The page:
Full PowerPoint Dominance
The multi-domain path to crushing your audience's will to resist
It’s tough to live midway down your own intellectual hierarchy. That’s what a whole slew of humanities scholars do. The crypto-primitive twitter handles, the network topology background website graphics, the unnecessary github.io website, resistance to computers and the Internet as a means and target of scholarship until mid-2011, a land-rush to study the latest trend (Second Life, the Internet itself), a scramble to become an algorithms expert in c. 2016, a collapse of the distinction between study of intellectual authority and the intellectual authority itself that ends in an effort to redeploy their own work with the authoritative stamp of the field they study. But even the best python script, the best-tuned transparency setting in the terminal window, cannot grant the authentic status granted to the engineer, to the STEM practitioner, to the scholar with the background in science. What is the digital scholar of the humanities, the humanist of the digital, the digital humanist, what are they to do?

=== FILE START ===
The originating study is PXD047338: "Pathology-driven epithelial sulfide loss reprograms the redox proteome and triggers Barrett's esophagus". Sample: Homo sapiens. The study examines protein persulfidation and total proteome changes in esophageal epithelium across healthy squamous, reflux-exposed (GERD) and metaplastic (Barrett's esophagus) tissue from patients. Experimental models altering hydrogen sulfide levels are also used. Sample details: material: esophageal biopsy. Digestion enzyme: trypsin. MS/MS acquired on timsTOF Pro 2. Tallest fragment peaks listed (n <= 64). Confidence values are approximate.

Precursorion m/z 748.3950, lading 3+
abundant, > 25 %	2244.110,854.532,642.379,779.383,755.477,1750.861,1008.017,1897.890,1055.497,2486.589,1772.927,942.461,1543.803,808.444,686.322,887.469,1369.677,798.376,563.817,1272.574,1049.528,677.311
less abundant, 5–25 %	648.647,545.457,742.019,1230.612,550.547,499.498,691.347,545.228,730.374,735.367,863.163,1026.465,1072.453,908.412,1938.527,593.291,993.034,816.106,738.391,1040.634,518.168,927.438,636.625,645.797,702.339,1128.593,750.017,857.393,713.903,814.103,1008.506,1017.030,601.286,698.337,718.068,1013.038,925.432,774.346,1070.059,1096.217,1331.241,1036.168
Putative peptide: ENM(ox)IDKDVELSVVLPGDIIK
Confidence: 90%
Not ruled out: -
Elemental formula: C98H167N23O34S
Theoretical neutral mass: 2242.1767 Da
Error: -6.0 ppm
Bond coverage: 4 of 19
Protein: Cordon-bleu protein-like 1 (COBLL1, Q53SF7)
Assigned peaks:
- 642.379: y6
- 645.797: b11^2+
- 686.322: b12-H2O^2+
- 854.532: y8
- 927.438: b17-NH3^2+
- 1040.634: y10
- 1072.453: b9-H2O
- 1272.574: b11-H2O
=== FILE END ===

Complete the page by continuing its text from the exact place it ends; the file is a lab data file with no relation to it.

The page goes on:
I think of simulating intellectual authority as something to approach with a toolkit. Github is one of those tools. So are EFF stickers and posts explaining the decision to leave social media platforms that are already in terminal decline and can no longer improve our visibility. This is where Full PowerPoint Dominance comes in. It isn’t about an individual tool, but instead it is about the mission, the complex sociotechnical system in which your PowerPoint will operate.
Full PowerPoint Dominance is, at its core, a show of force, a demonstration of computational sophistication. Like so many of the dominant strategies that pock-mark our computer age, it is explained best with a vignette:
You stand at the podium and open your computer. The audience is, as ever, uninterested in anything but their own email. The projector flickers on, and your stratagem comes into focus with at least a dozen translucent terminal windows, each running an extremely verbose command-line process. Code is everywhere. And there’s VSCode too, there’s PDFs with classical and canonical texts, there’s C and python, there’s repos and gists, a Zotero window with a lavishly appointed ‘intersectionality and the digital’ folder left open. “I’m sorry,” you report, “I must have left some work up.” You begin an aggressive series of keyboard shortcuts that activate a nested series of FOSS shortcut apps. Your audience is sinking lower into their seats. You are the digital expert. You have ascended the hierarchy that imprisons you. You are the captain now.